How DOMS Emerged As The Biggest Disrupter In India’s Stationery Market?

In a highly unorganised stationary segment, there’s one homegrown brand that’s emerged and stood out in the past decade. But how has it been able to pip the older giants from their long-held positions, and also give famous global brands tough competition? Santosh Raveshia, managing director, DOMS narrates

Do you remember your favourite spot while in school? I remember mine clearly. 

It was the little stationery shop close to the playground. I used to pay it a daily visit to gaze at the colourful pencils, erasers, diaries and colours, many of which were imported. 

Today, one is spoilt for choice when it comes to purchasing stationery products with the entry of global brands in the Indian market and the presence of domestic players. While visiting a stationery shop is like entering a candy shop, the segment remains highly unorganised.

Few legacy homegrown stationery brands have managed to retain their position of glory. This is largely because of their inability to keep pace with the times, both in terms of design, product range and innovation, relegating them to the status quo of backbenchers. 

One outlier brand that has managed to hold its own in this highly fragmented market, giving more prominent stationery players in the country sleepless nights, is DOMS. In just over a decade, the Umbergaon-based brand has spread its wings across the length and breadth of the country, growing at over 20 per cent CAGR since 2013. 

With the pandemic almost a forgotten memory and the demand for school stationery going up, the company is confident of achieving Rs 1,000 crore revenues in FY 2023, a 60 per cent growth compared to pre-Covid levels of FY20. This is significant when one considers that Hindustan Pencils and Camlin Kokuyu, DOMS' biggest domestic competitors, earn close to Rs 500 in revenue each, according to Tofler.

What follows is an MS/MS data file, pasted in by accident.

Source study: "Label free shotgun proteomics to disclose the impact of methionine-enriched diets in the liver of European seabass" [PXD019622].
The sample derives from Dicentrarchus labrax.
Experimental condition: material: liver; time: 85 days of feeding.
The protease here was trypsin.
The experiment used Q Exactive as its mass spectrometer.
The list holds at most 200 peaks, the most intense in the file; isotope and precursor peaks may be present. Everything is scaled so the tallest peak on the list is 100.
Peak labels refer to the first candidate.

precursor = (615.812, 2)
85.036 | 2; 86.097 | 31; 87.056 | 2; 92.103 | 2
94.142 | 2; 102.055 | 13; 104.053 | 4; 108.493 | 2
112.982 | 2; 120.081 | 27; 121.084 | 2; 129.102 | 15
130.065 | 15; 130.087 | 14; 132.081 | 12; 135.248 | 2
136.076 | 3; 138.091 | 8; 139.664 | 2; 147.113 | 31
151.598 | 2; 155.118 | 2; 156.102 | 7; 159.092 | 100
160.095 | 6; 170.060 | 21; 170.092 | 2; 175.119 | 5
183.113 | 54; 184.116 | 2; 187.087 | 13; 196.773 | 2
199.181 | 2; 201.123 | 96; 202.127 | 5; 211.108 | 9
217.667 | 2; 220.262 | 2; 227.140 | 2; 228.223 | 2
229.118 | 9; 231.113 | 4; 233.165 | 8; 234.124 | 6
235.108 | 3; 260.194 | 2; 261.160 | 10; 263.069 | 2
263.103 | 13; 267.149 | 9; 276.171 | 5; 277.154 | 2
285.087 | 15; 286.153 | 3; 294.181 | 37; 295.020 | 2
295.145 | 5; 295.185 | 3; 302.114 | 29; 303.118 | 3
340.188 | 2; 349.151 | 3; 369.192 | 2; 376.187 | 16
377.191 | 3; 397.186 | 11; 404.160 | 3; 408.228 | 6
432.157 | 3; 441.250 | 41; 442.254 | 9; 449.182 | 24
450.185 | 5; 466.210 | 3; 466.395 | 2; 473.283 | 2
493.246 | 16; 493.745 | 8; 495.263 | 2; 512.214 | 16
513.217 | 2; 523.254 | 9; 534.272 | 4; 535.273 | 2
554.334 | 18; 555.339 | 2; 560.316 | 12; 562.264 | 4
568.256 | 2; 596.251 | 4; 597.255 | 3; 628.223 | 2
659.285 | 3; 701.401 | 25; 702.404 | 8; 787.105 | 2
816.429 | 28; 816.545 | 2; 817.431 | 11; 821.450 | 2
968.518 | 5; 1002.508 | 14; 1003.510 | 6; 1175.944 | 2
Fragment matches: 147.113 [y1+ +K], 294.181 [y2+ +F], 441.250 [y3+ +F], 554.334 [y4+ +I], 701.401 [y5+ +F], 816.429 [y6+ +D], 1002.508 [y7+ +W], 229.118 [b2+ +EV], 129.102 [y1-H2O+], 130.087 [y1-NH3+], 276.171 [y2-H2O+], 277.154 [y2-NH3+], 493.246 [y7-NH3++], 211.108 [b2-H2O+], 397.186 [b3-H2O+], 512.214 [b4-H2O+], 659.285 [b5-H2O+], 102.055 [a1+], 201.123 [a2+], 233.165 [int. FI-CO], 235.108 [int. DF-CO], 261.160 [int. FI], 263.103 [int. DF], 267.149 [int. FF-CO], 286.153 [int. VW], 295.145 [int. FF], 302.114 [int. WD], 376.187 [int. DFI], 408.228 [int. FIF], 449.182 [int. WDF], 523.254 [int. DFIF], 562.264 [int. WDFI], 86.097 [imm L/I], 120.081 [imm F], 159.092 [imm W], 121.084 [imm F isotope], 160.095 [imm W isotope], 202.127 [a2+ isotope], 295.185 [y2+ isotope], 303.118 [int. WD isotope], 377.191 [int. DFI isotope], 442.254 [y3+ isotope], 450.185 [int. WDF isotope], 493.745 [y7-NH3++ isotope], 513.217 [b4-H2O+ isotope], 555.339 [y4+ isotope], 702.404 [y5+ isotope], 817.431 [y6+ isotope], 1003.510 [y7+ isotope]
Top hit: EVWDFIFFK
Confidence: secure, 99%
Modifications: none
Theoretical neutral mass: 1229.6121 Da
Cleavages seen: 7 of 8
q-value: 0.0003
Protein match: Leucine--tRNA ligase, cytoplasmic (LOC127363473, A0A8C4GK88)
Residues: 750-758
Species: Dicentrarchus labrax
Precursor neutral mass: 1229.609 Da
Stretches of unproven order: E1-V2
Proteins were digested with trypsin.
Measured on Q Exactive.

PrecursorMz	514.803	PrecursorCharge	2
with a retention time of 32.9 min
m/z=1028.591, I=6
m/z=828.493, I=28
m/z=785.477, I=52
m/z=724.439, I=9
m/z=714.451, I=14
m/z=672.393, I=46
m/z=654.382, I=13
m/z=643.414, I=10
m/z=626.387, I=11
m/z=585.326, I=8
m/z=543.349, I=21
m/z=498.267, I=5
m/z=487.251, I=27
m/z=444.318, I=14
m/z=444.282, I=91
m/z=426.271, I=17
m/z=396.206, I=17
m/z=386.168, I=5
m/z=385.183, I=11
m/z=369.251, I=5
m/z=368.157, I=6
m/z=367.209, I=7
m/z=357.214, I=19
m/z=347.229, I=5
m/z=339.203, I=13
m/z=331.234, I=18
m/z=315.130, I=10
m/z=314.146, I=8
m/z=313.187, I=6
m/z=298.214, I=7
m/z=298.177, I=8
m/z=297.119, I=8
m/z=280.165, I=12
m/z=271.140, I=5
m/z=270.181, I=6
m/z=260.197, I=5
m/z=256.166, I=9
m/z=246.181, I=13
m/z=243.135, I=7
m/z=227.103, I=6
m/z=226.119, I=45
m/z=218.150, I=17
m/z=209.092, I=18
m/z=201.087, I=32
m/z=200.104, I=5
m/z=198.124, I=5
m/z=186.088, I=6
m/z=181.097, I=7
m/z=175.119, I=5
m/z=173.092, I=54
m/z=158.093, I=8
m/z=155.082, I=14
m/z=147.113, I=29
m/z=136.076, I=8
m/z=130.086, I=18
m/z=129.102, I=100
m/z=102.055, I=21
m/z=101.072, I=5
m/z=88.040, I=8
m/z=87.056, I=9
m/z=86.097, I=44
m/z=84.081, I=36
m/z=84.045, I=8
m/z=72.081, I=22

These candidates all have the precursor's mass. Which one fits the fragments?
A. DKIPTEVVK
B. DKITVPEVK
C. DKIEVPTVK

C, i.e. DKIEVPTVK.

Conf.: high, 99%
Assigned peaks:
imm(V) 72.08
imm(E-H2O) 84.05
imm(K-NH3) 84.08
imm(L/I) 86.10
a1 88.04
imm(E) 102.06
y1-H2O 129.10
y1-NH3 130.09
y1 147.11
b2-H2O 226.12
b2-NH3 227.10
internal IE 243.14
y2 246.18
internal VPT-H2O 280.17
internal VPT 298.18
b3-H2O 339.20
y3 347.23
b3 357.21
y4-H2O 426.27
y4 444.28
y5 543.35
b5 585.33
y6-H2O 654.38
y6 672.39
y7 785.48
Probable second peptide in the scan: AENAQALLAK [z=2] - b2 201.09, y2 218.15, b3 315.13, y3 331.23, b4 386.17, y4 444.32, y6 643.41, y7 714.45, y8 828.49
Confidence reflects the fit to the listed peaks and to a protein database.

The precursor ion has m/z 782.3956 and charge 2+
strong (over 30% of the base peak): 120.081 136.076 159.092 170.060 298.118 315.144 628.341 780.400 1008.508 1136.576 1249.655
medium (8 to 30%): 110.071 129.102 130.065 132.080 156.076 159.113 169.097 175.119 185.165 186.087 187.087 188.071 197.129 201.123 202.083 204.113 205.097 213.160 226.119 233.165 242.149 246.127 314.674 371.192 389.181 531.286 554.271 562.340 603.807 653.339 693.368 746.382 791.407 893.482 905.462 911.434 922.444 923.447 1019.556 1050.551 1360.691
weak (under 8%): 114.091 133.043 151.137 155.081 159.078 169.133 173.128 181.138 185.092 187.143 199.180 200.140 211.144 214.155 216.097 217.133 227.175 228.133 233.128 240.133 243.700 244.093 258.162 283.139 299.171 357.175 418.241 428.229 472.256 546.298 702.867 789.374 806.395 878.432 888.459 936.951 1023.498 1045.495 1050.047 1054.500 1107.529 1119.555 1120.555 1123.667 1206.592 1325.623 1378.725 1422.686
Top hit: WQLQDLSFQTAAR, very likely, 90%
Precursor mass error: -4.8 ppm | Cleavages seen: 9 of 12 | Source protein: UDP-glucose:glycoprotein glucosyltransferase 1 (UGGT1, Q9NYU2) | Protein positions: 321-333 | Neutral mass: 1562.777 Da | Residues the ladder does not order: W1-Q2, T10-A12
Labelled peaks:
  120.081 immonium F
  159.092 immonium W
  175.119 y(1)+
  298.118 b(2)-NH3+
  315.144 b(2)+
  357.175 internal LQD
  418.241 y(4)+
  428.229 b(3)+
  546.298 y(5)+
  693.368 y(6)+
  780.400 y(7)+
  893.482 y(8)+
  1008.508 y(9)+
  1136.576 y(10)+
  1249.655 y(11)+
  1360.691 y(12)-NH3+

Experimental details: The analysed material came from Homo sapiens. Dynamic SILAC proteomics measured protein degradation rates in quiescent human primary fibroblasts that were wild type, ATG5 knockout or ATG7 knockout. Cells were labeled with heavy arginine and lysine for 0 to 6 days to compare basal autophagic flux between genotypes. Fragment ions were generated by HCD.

While sales figures of Hindustan Pencils could not be estimated due to lack of data, the gross sales figures of Camlin as per Ace Equity stood at Rs 548 crore for FY22. In comparison, DOMS gross sales for the same period stood at approximately Rs 700 crore. 

The Beginning

DOMS started its journey as RR Industries in 1975 in Gujarat. Its founders, the late Rasikbhai Raveshia and the late Mansukhlal Rajani, set it up as a small pencil manufacturing company in Gujarat, acting as original equipment for the bigger domestic stationery brands of those times. The brand’s current avatar was launched by Santosh, Rasikbhai’s son, in 2008. 

Santosh Raveshia, managing director of DOMS

“My father believed that for the next generation to remain invested in the business, we must start something of our own–our own brand. He even began work on it in 2001 but passed away in a road accident in 2002. I was just 24 then and took some time to understand the ropes of the business,” recalls Santosh Raveshia, managing director of DOMS.

Santosh launched DOMS with just three product lines–pencils, erasers and sharpeners. To test the waters, the company first launched its products in Karnataka, which according to his father, was the most challenging market to crack because of the prevalent brand loyalty and consciousness. 

“He always said that one must begin with the hardest market because if one succeeds there, success elsewhere is more or else guaranteed,” Santosh reminisces. The senior Raveshia’s prediction turned out to be true. 

Tasting Success

After gaining acceptance in the South, DOMS expanded its presence in Northern and Western India, its biggest markets today. While 35 per cent of its sales come from the North, 25 per cent comes from the West, while the South and the East contribute 20 per cent each. Today, with over 4,500 channel partners and over 10,000 retail points, the brand has established its grip firmly in the Indian stationery market.

However, this journey wasn’t an easy one.